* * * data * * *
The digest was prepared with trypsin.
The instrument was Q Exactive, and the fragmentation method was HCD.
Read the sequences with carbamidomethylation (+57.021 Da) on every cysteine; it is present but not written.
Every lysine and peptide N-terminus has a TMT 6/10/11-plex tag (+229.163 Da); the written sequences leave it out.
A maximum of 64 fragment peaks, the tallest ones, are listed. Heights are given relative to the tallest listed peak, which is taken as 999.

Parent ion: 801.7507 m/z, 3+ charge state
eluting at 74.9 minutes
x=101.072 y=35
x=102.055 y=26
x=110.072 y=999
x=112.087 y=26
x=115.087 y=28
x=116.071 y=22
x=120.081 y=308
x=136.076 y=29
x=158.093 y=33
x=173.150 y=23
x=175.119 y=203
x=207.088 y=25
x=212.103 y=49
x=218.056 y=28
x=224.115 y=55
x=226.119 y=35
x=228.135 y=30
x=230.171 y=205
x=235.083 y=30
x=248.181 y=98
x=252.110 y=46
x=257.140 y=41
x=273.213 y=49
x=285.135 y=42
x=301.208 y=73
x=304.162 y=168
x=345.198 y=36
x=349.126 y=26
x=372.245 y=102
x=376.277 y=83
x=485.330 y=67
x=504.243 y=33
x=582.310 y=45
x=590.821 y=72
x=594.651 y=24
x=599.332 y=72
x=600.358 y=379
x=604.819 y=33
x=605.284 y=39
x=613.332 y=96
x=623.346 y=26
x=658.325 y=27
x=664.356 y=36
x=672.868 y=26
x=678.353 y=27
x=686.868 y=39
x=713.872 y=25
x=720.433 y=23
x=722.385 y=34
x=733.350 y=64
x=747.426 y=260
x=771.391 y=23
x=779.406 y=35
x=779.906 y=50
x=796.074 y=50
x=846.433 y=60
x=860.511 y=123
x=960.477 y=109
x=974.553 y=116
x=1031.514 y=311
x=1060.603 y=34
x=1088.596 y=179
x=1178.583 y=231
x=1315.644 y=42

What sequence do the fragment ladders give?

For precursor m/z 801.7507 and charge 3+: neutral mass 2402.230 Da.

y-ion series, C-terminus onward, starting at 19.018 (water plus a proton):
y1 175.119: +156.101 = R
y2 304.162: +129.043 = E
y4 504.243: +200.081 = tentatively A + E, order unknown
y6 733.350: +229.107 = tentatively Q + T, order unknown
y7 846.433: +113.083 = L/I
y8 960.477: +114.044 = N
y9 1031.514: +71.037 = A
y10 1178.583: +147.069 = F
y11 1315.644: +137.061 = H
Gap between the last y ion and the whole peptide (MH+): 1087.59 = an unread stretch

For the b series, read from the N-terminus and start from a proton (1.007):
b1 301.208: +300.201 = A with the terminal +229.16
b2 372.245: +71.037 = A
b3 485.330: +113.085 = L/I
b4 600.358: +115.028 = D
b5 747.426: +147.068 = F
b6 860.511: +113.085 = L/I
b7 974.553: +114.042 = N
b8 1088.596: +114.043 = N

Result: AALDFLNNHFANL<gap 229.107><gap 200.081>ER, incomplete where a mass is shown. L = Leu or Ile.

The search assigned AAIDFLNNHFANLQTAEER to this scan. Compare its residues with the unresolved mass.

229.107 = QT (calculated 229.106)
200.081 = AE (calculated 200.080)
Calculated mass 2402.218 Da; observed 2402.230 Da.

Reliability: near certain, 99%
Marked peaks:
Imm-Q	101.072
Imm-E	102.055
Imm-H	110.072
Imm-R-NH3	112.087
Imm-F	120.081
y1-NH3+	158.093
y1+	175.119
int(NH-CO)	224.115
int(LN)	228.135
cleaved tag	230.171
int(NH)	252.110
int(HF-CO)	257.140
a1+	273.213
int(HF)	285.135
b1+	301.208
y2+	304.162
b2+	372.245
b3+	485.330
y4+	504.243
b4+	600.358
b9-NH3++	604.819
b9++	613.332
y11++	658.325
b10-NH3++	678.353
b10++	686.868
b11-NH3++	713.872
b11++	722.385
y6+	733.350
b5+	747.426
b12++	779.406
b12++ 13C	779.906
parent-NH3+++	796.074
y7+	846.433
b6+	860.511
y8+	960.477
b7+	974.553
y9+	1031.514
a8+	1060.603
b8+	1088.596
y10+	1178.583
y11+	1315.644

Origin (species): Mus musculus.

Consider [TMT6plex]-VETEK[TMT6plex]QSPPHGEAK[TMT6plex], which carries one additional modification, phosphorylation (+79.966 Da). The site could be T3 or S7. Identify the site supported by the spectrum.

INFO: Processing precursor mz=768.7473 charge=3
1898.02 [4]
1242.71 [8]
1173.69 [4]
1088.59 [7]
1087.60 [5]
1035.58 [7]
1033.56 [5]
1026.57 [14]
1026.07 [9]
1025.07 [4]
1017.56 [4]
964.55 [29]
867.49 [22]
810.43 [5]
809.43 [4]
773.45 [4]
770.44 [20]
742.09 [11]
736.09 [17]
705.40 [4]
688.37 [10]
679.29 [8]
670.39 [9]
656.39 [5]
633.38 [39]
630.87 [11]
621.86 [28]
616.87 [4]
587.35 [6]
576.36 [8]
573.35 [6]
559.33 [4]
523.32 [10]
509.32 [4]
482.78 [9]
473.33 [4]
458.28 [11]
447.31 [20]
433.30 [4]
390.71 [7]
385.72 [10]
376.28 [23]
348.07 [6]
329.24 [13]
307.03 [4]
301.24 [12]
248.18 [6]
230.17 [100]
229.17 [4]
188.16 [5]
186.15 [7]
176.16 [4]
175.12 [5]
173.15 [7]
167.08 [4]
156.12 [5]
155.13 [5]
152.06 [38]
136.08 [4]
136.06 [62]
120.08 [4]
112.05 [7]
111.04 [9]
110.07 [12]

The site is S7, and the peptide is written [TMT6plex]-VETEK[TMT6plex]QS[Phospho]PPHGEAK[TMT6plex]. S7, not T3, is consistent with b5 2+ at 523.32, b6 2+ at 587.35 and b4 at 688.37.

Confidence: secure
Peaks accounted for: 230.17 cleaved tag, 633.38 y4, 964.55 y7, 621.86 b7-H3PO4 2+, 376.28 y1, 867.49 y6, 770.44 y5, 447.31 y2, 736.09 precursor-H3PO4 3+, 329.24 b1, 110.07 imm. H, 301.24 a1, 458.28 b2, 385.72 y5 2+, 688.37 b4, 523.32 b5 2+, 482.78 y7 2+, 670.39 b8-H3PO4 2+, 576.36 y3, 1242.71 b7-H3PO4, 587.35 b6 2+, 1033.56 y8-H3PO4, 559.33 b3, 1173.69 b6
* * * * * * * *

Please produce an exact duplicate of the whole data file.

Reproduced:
The digest was prepared with trypsin.
The instrument was Q Exactive, and the fragmentation method was HCD.
Read the sequences with carbamidomethylation (+57.021 Da) on every cysteine; it is present but not written.
Every lysine and peptide N-terminus has a TMT 6/10/11-plex tag (+229.163 Da); the written sequences leave it out.
A maximum of 64 fragment peaks, the tallest ones, are listed. Heights are given relative to the tallest listed peak, which is taken as 999.

Parent ion: 801.7507 m/z, 3+ charge state
eluting at 74.9 minutes
x=101.072 y=35
x=102.055 y=26
x=110.072 y=999
x=112.087 y=26
x=115.087 y=28
x=116.071 y=22
x=120.081 y=308
x=136.076 y=29
x=158.093 y=33
x=173.150 y=23
x=175.119 y=203
x=207.088 y=25
x=212.103 y=49
x=218.056 y=28
x=224.115 y=55
x=226.119 y=35
x=228.135 y=30
x=230.171 y=205
x=235.083 y=30
x=248.181 y=98
x=252.110 y=46
x=257.140 y=41
x=273.213 y=49
x=285.135 y=42
x=301.208 y=73
x=304.162 y=168
x=345.198 y=36
x=349.126 y=26
x=372.245 y=102
x=376.277 y=83
x=485.330 y=67
x=504.243 y=33
x=582.310 y=45
x=590.821 y=72
x=594.651 y=24
x=599.332 y=72
x=600.358 y=379
x=604.819 y=33
x=605.284 y=39
x=613.332 y=96
x=623.346 y=26
x=658.325 y=27
x=664.356 y=36
x=672.868 y=26
x=678.353 y=27
x=686.868 y=39
x=713.872 y=25
x=720.433 y=23
x=722.385 y=34
x=733.350 y=64
x=747.426 y=260
x=771.391 y=23
x=779.406 y=35
x=779.906 y=50
x=796.074 y=50
x=846.433 y=60
x=860.511 y=123
x=960.477 y=109
x=974.553 y=116
x=1031.514 y=311
x=1060.603 y=34
x=1088.596 y=179
x=1178.583 y=231
x=1315.644 y=42

What sequence do the fragment ladders give?

For precursor m/z 801.7507 and charge 3+: neutral mass 2402.230 Da.

y-ion series, C-terminus onward, starting at 19.018 (water plus a proton):
y1 175.119: +156.101 = R
y2 304.162: +129.043 = E
y4 504.243: +200.081 = tentatively A + E, order unknown
y6 733.350: +229.107 = tentatively Q + T, order unknown
y7 846.433: +113.083 = L/I
y8 960.477: +114.044 = N
y9 1031.514: +71.037 = A
y10 1178.583: +147.069 = F
y11 1315.644: +137.061 = H
Gap between the last y ion and the whole peptide (MH+): 1087.59 = an unread stretch

For the b series, read from the N-terminus and start from a proton (1.007):
b1 301.208: +300.201 = A with the terminal +229.16
b2 372.245: +71.037 = A
b3 485.330: +113.085 = L/I
b4 600.358: +115.028 = D
b5 747.426: +147.068 = F
b6 860.511: +113.085 = L/I
b7 974.553: +114.042 = N
b8 1088.596: +114.043 = N

Result: AALDFLNNHFANL<gap 229.107><gap 200.081>ER, incomplete where a mass is shown. L = Leu or Ile.

The search assigned AAIDFLNNHFANLQTAEER to this scan. Compare its residues with the unresolved mass.

229.107 = QT (calculated 229.106)
200.081 = AE (calculated 200.080)
Calculated mass 2402.218 Da; observed 2402.230 Da.

Reliability: near certain, 99%
Marked peaks:
Imm-Q	101.072
Imm-E	102.055
Imm-H	110.072
Imm-R-NH3	112.087
Imm-F	120.081
y1-NH3+	158.093
y1+	175.119
int(NH-CO)	224.115
int(LN)	228.135
cleaved tag	230.171
int(NH)	252.110
int(HF-CO)	257.140
a1+	273.213
int(HF)	285.135
b1+	301.208
y2+	304.162
b2+	372.245
b3+	485.330
y4+	504.243
b4+	600.358
b9-NH3++	604.819
b9++	613.332
y11++	658.325
b10-NH3++	678.353
b10++	686.868
b11-NH3++	713.872
b11++	722.385
y6+	733.350
b5+	747.426
b12++	779.406
b12++ 13C	779.906
parent-NH3+++	796.074
y7+	846.433
b6+	860.511
y8+	960.477
b7+	974.553
y9+	1031.514
a8+	1060.603
b8+	1088.596
y10+	1178.583
y11+	1315.644

Origin (species): Mus musculus.

Consider [TMT6plex]-VETEK[TMT6plex]QSPPHGEAK[TMT6plex], which carries one additional modification, phosphorylation (+79.966 Da). The site could be T3 or S7. Identify the site supported by the spectrum.

INFO: Processing precursor mz=768.7473 charge=3
1898.02 [4]
1242.71 [8]
1173.69 [4]
1088.59 [7]
1087.60 [5]
1035.58 [7]
1033.56 [5]
1026.57 [14]
1026.07 [9]
1025.07 [4]
1017.56 [4]
964.55 [29]
867.49 [22]
810.43 [5]
809.43 [4]
773.45 [4]
770.44 [20]
742.09 [11]
736.09 [17]
705.40 [4]
688.37 [10]
679.29 [8]
670.39 [9]
656.39 [5]
633.38 [39]
630.87 [11]
621.86 [28]
616.87 [4]
587.35 [6]
576.36 [8]
573.35 [6]
559.33 [4]
523.32 [10]
509.32 [4]
482.78 [9]
473.33 [4]
458.28 [11]
447.31 [20]
433.30 [4]
390.71 [7]
385.72 [10]
376.28 [23]
348.07 [6]
329.24 [13]
307.03 [4]
301.24 [12]
248.18 [6]
230.17 [100]
229.17 [4]
188.16 [5]
186.15 [7]
176.16 [4]
175.12 [5]
173.15 [7]
167.08 [4]
156.12 [5]
155.13 [5]
152.06 [38]
136.08 [4]
136.06 [62]
120.08 [4]
112.05 [7]
111.04 [9]
110.07 [12]

The site is S7, and the peptide is written [TMT6plex]-VETEK[TMT6plex]QS[Phospho]PPHGEAK[TMT6plex]. S7, not T3, is consistent with b5 2+ at 523.32, b6 2+ at 587.35 and b4 at 688.37.

Confidence: secure
Peaks accounted for: 230.17 cleaved tag, 633.38 y4, 964.55 y7, 621.86 b7-H3PO4 2+, 376.28 y1, 867.49 y6, 770.44 y5, 447.31 y2, 736.09 precursor-H3PO4 3+, 329.24 b1, 110.07 imm. H, 301.24 a1, 458.28 b2, 385.72 y5 2+, 688.37 b4, 523.32 b5 2+, 482.78 y7 2+, 670.39 b8-H3PO4 2+, 576.36 y3, 1242.71 b7-H3PO4, 587.35 b6 2+, 1033.56 y8-H3PO4, 559.33 b3, 1173.69 b6